5. Ageism is a major reason why jobs aren’t being filled. There are many excellent developers and senior leadership people that cannot get roles because the companies are so into the D&I narrative that they are passing over seasoned and well trained professionals just to be PC. Any person with over 25 yrs. experience is being passed over regularly. There are many positions that are paying well so it isn’t because a veteran tech pro is demanding more than the company is willing to pay either. There needs to be emphasis put on this problem to stop the behavior. The D&I push is being disingenuous at best by following in this practice. Where did the “best person for the job” mindset go? The participation rate number is being falsely portrayed due to the large percentage of people not declaring themselves unemployed due to the ageism scenario. Wake up people.

    • Kathy

      I couldn’t agree more. Ageis is very real, whether in IT or any field. I am in HR, and even though I don’t have much experience, as I’ve recently returned to the workforce, due to my age my applications are rejected. Equal pay for equal work and hiring the right person for the right job is what will make this economy work. I’m in 4 transition groups with highly educated and successful professionals of which no one is under age 45!!!

  6. Dan Scott

    The two comments above hit the nail on the head.
    There is definitely:
    (a) age discrimination;
    (b) H-1B abuses fueled by unchecked greed;
    There are law firms that teach companies how NOT to hire Americans, and how to find H-1B workers. I was working at a company in which the majority of workers were H-1B workers from India, and they were all speaking Hindi in the work-place, and their English skills were very poor. Problems cropped-up constantly due to poor communication skills. I asked some of the H-1B workers how much they were being paid, and they were being paid far below fair-market values. As a result, compensation (especially adjusted for inflation) has been falling for many IT/software/application-development professionals. I have also noticed companies laying off older workers, despite those older workers having good skills and performance reviews. Recruitment has also been practically taken-over by people from India, and their English is horrible, and presents many communication problems. This has nothing to do with racism; it has everything to do with age discrimination and H-1B visa abuses rooted in unchecked greed. I’ve decided to retire early.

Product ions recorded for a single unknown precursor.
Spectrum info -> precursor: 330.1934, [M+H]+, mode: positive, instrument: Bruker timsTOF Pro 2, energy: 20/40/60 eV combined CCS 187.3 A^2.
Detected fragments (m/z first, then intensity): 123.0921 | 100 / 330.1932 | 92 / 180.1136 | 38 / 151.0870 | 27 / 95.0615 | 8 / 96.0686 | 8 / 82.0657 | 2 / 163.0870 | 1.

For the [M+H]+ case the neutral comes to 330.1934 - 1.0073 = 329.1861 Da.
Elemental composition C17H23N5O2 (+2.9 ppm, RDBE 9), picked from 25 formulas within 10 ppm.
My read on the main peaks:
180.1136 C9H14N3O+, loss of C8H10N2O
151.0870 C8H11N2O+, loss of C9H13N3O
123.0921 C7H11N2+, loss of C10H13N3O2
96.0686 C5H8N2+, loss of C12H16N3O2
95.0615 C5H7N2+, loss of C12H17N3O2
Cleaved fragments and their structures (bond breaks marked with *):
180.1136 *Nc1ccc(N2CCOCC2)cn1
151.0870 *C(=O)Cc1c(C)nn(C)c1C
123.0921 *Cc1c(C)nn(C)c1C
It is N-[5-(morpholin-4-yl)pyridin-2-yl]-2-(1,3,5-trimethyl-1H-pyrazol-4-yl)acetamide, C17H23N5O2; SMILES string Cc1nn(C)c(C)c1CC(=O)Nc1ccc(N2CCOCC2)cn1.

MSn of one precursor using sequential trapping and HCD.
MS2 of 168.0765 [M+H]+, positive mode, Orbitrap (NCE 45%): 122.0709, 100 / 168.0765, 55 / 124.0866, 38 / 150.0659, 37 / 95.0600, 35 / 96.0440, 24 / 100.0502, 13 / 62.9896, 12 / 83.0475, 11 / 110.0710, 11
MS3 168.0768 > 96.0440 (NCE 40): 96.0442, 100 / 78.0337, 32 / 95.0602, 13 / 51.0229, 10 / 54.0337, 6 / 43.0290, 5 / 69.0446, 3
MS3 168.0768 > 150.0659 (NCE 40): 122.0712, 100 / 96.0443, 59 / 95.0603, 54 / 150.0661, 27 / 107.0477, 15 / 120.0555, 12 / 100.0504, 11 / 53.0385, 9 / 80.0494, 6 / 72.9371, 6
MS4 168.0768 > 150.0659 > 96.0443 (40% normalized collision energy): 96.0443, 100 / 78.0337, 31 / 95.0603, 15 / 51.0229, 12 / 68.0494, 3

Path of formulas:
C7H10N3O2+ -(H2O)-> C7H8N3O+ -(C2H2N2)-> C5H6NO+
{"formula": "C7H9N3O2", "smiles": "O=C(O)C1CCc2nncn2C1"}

• Mike Stewart

      Bottom line its just plain greed on the companies parts. I too am an age victim of IT. No longer able to get back in, even though I know quite a bit. They want foreign and or younger workers who they can pay less money to. They have old documentation left behind by us ‘oldies’ who painstakingly spent hours upon hours gathering it together. One thing these big companies don’t remember, its us ‘oldies’ who are responsible for the nice big buildings you now have.

  7. Stuart

    I agree with all above, and not just in IT, in Engineering, both Quality and Manufacturing, you get a call about a job, where they want a superstar to run the world, “how much” you ask, $35/hr. no expenses paid for traveling 3,000 miles from home.. “Um, No” This gives them the right to hire a foreign worker, “we can’t find any American workers” No, you can’t find any american workers to work for less than they could get a full time job and sleep in their own beds at night. You have recruiters who have no clue, “well he has a degree” Yes, but he’s 24, how do you think he’s a consultant? Has he worked 20+ years and gained knowledge?? they don’t care, they the recruiter is making money, they don’t care if the project is successful or not. Now don’t get me wrong, i don’t dislike Indians, but when they don’t have a clue about the job, or the vocabulary, not speaking, but not knowing what simple terms mean. or they spend all day texting their girlfriend, or they go around hitting on all the old women in the office trying to get laid, and i end up doing their work. To be quite honest, they are LAZY, they can’t multi-task, they only look forward to breakfast and lunch and taking walks around the buildings 5 x per day.

  8. So, finally the whole speech against H1B has been debunked for good. 2.4% of IT unemployment is the best proof.

    H1B does not affect the employment of americans.

    • Stuart